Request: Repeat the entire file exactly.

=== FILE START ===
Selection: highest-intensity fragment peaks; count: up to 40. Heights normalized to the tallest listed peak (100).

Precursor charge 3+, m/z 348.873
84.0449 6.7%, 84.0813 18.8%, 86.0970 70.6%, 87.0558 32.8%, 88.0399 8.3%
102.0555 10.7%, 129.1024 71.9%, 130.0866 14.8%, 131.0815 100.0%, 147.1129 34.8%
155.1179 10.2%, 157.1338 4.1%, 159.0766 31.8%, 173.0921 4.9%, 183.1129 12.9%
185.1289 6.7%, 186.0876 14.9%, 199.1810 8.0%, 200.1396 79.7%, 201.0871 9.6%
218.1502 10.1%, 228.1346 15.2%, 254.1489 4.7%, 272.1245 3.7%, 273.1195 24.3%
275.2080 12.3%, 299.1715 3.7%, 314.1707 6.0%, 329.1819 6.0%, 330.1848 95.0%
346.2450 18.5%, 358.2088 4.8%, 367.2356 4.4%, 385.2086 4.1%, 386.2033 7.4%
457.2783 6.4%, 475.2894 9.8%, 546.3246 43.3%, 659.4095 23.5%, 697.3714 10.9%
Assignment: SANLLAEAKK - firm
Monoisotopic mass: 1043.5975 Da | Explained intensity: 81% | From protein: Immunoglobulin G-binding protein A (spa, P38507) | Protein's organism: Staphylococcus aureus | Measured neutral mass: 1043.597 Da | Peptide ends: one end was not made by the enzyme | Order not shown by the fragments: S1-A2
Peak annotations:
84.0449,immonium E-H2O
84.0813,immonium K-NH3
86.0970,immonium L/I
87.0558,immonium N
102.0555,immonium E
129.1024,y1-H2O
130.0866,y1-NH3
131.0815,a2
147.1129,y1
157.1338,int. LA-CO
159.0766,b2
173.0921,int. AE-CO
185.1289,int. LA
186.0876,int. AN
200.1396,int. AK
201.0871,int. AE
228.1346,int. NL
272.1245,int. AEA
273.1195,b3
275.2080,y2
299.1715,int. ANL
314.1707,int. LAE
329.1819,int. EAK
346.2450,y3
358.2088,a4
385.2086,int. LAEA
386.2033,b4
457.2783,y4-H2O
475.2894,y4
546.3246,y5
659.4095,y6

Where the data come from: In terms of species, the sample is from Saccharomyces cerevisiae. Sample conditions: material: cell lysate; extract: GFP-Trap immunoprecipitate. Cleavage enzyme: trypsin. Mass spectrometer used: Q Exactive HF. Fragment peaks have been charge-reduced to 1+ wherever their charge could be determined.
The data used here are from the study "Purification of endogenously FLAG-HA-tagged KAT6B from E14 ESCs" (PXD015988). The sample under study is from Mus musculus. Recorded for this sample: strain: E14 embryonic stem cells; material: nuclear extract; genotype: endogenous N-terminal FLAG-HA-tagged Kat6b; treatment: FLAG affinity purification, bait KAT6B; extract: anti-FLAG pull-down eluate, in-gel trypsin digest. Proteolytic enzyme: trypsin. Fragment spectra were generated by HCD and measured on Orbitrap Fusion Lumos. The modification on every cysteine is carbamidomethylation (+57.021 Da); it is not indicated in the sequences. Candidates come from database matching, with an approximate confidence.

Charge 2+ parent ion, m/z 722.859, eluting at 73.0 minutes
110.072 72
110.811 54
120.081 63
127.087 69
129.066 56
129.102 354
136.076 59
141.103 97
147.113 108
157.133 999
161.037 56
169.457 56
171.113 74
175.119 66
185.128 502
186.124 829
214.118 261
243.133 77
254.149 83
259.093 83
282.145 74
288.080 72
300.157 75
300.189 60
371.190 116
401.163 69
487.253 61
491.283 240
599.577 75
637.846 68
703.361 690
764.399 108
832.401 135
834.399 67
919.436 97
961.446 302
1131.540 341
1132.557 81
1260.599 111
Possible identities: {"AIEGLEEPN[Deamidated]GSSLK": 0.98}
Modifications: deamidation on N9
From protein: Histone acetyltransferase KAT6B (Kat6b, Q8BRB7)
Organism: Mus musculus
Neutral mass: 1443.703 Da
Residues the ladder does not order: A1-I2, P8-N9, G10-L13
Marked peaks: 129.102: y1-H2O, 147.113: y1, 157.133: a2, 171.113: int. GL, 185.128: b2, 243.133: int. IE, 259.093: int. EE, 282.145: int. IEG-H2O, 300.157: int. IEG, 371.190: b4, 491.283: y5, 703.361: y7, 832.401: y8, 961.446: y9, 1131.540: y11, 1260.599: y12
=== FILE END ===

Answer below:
Selection: highest-intensity fragment peaks; count: up to 40. Heights normalized to the tallest listed peak (100).

Precursor charge 3+, m/z 348.873
84.0449 6.7%, 84.0813 18.8%, 86.0970 70.6%, 87.0558 32.8%, 88.0399 8.3%
102.0555 10.7%, 129.1024 71.9%, 130.0866 14.8%, 131.0815 100.0%, 147.1129 34.8%
155.1179 10.2%, 157.1338 4.1%, 159.0766 31.8%, 173.0921 4.9%, 183.1129 12.9%
185.1289 6.7%, 186.0876 14.9%, 199.1810 8.0%, 200.1396 79.7%, 201.0871 9.6%
218.1502 10.1%, 228.1346 15.2%, 254.1489 4.7%, 272.1245 3.7%, 273.1195 24.3%
275.2080 12.3%, 299.1715 3.7%, 314.1707 6.0%, 329.1819 6.0%, 330.1848 95.0%
346.2450 18.5%, 358.2088 4.8%, 367.2356 4.4%, 385.2086 4.1%, 386.2033 7.4%
457.2783 6.4%, 475.2894 9.8%, 546.3246 43.3%, 659.4095 23.5%, 697.3714 10.9%
Assignment: SANLLAEAKK - firm
Monoisotopic mass: 1043.5975 Da | Explained intensity: 81% | From protein: Immunoglobulin G-binding protein A (spa, P38507) | Protein's organism: Staphylococcus aureus | Measured neutral mass: 1043.597 Da | Peptide ends: one end was not made by the enzyme | Order not shown by the fragments: S1-A2
Peak annotations:
84.0449,immonium E-H2O
84.0813,immonium K-NH3
86.0970,immonium L/I
87.0558,immonium N
102.0555,immonium E
129.1024,y1-H2O
130.0866,y1-NH3
131.0815,a2
147.1129,y1
157.1338,int. LA-CO
159.0766,b2
173.0921,int. AE-CO
185.1289,int. LA
186.0876,int. AN
200.1396,int. AK
201.0871,int. AE
228.1346,int. NL
272.1245,int. AEA
273.1195,b3
275.2080,y2
299.1715,int. ANL
314.1707,int. LAE
329.1819,int. EAK
346.2450,y3
358.2088,a4
385.2086,int. LAEA
386.2033,b4
457.2783,y4-H2O
475.2894,y4
546.3246,y5
659.4095,y6

Where the data come from: In terms of species, the sample is from Saccharomyces cerevisiae. Sample conditions: material: cell lysate; extract: GFP-Trap immunoprecipitate. Cleavage enzyme: trypsin. Mass spectrometer used: Q Exactive HF. Fragment peaks have been charge-reduced to 1+ wherever their charge could be determined.
The data used here are from the study "Purification of endogenously FLAG-HA-tagged KAT6B from E14 ESCs" (PXD015988). The sample under study is from Mus musculus. Recorded for this sample: strain: E14 embryonic stem cells; material: nuclear extract; genotype: endogenous N-terminal FLAG-HA-tagged Kat6b; treatment: FLAG affinity purification, bait KAT6B; extract: anti-FLAG pull-down eluate, in-gel trypsin digest. Proteolytic enzyme: trypsin. Fragment spectra were generated by HCD and measured on Orbitrap Fusion Lumos. The modification on every cysteine is carbamidomethylation (+57.021 Da); it is not indicated in the sequences. Candidates come from database matching, with an approximate confidence.

Charge 2+ parent ion, m/z 722.859, eluting at 73.0 minutes
110.072 72
110.811 54
120.081 63
127.087 69
129.066 56
129.102 354
136.076 59
141.103 97
147.113 108
157.133 999
161.037 56
169.457 56
171.113 74
175.119 66
185.128 502
186.124 829
214.118 261
243.133 77
254.149 83
259.093 83
282.145 74
288.080 72
300.157 75
300.189 60
371.190 116
401.163 69
487.253 61
491.283 240
599.577 75
637.846 68
703.361 690
764.399 108
832.401 135
834.399 67
919.436 97
961.446 302
1131.540 341
1132.557 81
1260.599 111
Possible identities: {"AIEGLEEPN[Deamidated]GSSLK": 0.98}
Modifications: deamidation on N9
From protein: Histone acetyltransferase KAT6B (Kat6b, Q8BRB7)
Organism: Mus musculus
Neutral mass: 1443.703 Da
Residues the ladder does not order: A1-I2, P8-N9, G10-L13
Marked peaks: 129.102: y1-H2O, 147.113: y1, 157.133: a2, 171.113: int. GL, 185.128: b2, 243.133: int. IE, 259.093: int. EE, 282.145: int. IEG-H2O, 300.157: int. IEG, 371.190: b4, 491.283: y5, 703.361: y7, 832.401: y8, 961.446: y9, 1131.540: y11, 1260.599: y12